Is Tammy Duckworth a sure bet to beat Mark Kirk for Illinois' Senate seat?

This article originally appeared in June 27, 2016 issue of The Weekly Standard:

Down-Ballot Blues

Can Mark Kirk escape the Trump taint?

Distant newsrooms have sent word to Chicago that Republican moderate Mark Kirk is dead meat in his bid to win a second term as Illinois’s junior senator. He reliably tops newspaper lists of "Most Endangered GOP Senators in 2016."

The conventional wisdom is that, with Trump at the top of the ticket, Kirk will be one of many down-ballot Republicans sunk by the Donald. Thus do the Democrats win the Senate.

Not so fast.

At least in Illinois the question will be whom voters loathe less: the admittedly dreadful Trump or the assorted chiselers, payrollers, bounders, grifters, and ganefs who have run Illinois into the ground. The assorted so-and-sos being allies of Kirk's rival, Rep. Tammy Duckworth.

Illinois may be the single most corrupt and financially crippled state in the union. Could it be that Illinois voters will finally get fed up with disastrous Democratic rule? And might that anger spill over onto Duckworth?

Mark Kirk ( (E. Jason Wambsgans / Chicago Tribune)

Mark Kirk ( (E. Jason Wambsgans / Chicago Tribune)

Two years ago Illinois voters were so sick of the corruption and mismanagement that they elected a Republican governor, Bruce Rauner, who ran on a confrontational, reformist platform. Since then, Illinois has spiraled even deeper into political, economic, and social chaos. Rauner's reforms have been stymied by the speaker of the Illinois house of representatives, Michael Madigan, who's known not only for his support of organized labor, but for his skill in arranging property tax breaks for pals and campaign donors. The toll: two years without a state budget; pension debts of more than $100 billion and counting; billions in unpaid bills; a Chicago school system near bankruptcy; Chicago itself not far behind; higher taxes; crippled services; residents and businesses jumping ship; murderous gang warfare in Chicago neighborhoods.

Can Duckworth avoid getting tarred with these troubles? To keep clear of the wreckage she'll have to distance herself from Chicago mayor Rahm Emanuel. Which may be hard, given that his support is how she got her start.

Before he became mayor, before he served as Barack Obama's chief of staff, Emanuel was an ambitious congressman and chairman of the Democratic Congressional Campaign Committee. He spotted Duckworth as an appealing candidate—an Iraq war veteran who, while copiloting a Black Hawk helicopter, lost both her legs in combat. Emanuel pushed her to run for the U.S. House seat representing the conservative west Chicago suburbs. She came close to winning, losing that 2006 election by only a few thousand votes.

But in Illinois, losers don't fade away—they get jobs. Just weeks after the election, then-governor Rod Blagojevich appointed her director of the Illinois Department of Veterans' Affairs. Loyalty being the coin of the realm in Illinois politics, Duckworth returned the favor by endorsing the discredited and clownish Blagojevich's reelection bid even after his corruption had been exposed. He eventually was convicted for trying to sell the Senate seat vacated by president-elect Barack Obama.

Obama would find Duckworth a job in his Department of Veterans Affairs as assistant secretary for public and intergovernmental affairs. In other words, she was responsible for looking after the reputation of the department, a job that wasn't what one would call a screaming success. After a few years in Washington, she came back to Illinois to make another go at a congressional seat—this time, in a district favorable to Democrats, she won.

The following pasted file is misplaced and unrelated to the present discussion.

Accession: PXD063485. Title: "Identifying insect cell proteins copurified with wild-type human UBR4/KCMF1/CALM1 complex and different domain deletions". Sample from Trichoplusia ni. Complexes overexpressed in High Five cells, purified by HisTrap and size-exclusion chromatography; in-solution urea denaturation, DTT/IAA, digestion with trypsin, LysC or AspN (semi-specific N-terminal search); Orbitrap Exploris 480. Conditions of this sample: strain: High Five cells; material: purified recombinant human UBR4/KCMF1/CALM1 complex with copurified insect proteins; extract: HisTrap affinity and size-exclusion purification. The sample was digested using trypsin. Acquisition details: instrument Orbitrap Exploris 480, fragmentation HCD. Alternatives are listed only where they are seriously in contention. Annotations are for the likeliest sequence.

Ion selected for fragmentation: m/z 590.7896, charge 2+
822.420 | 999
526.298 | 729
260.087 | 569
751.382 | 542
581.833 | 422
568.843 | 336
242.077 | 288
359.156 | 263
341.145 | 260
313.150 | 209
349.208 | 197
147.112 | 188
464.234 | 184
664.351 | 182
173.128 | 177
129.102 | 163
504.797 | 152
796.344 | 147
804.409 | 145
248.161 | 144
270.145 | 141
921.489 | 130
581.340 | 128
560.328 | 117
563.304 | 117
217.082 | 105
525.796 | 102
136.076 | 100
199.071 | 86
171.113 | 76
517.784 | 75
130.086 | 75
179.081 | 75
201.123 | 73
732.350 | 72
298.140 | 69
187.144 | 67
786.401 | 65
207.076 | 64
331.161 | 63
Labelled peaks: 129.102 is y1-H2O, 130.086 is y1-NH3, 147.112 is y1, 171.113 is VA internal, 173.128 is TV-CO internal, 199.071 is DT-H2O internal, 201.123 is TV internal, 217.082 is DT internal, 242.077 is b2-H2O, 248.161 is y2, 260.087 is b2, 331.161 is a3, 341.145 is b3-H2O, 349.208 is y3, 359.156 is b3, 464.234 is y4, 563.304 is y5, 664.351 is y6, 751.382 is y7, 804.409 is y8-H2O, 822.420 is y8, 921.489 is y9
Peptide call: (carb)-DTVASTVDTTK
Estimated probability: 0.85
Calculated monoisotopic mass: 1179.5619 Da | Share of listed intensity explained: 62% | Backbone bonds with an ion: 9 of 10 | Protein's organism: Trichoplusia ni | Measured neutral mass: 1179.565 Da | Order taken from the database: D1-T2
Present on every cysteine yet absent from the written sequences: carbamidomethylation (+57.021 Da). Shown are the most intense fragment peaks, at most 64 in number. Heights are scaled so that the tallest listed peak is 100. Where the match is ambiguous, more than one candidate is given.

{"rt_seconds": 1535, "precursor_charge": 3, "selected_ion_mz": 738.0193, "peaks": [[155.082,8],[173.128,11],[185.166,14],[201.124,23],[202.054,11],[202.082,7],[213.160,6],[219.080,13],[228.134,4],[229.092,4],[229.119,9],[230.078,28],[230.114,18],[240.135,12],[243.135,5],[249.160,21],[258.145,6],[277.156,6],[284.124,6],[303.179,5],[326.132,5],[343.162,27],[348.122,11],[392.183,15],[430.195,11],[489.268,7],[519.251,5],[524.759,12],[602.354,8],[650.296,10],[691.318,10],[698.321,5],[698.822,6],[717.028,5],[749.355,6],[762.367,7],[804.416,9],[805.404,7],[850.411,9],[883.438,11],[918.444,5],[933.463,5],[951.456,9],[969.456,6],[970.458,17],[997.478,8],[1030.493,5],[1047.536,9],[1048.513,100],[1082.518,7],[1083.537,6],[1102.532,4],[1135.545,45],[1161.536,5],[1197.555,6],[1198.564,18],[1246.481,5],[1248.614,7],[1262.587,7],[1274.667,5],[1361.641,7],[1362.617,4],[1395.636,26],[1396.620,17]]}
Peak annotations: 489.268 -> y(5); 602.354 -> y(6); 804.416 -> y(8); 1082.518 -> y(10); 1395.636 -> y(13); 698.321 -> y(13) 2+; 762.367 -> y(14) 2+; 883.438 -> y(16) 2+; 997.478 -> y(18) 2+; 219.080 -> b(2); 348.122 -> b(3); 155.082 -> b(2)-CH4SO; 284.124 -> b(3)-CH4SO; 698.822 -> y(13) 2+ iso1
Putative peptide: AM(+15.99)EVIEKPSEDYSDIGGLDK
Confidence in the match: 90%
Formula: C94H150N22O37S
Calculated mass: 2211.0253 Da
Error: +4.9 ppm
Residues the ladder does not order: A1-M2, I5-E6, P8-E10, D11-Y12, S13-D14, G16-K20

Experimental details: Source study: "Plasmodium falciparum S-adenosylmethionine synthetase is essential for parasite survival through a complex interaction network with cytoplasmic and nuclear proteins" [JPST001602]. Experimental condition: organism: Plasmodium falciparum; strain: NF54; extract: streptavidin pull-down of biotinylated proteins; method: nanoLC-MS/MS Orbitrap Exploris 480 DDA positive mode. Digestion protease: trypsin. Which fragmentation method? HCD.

It's quite a résumé: protégée of Rahm Emanuel; associate of Rod Blagojevich; official in the most disdained and dysfunctional department in the federal government. And she's supposed to challenge Illinois's dismal status quo?

Since he was first elected to the House in 2000, from a wealthy north suburban district noted for its limousine-liberal electorate, Kirk has worked to position himself as an independent in the mode of former Republican senator Charles Percy. A swing-district moderate who succeeded in winning, in 2010, a blue-state Senate seat, Kirk has been branded a RINO by hardline conservatives.

Duckworth's strategy is to paint and taint Kirk as a Trump supporter. Kirk was an early critic of Trump, both for the businessman's preposterous immigration policies and for his ridicule of Sen. John McCain's years as a POW. But Kirk had fallen in line after Trump secured the nomination. Then the presumptive GOP nominee accused the judge overseeing the Trump University class action lawsuit of bias because the judge is of Mexican descent. Duckworth blasted Kirk for not denouncing the billionaire and Kirk quickly reversed course, withdrawing his earlier backing for Trump. "I cannot and will not support my party's nominee for president," Kirk announced, "regardless of the political impact on my candidacy or the Republican Party."

Cynics will regard Kirk's reversal as a craven political move, necessitated by his supposedly dismal prospects. But according to Kirk's campaign manager, Kevin Artl, internal polling shows the race is neck and neck. Kirk has the advantage of speaking Spanish and polls better among Hispanics; Duckworth does better among African Americans. Artl notes that Kirk has always run as an underdog and has yet to lose an election.

Still, for all his efforts to distance himself from the top of the GOP ticket, Kirk may find it hard to shake Trump from around his neck. At the same time Duckworth is being dragged down by her associations with the disgraced Blagojevich and the hugely unpopular Emanuel.

We'll find out which of the albatrosses prove to be heavier.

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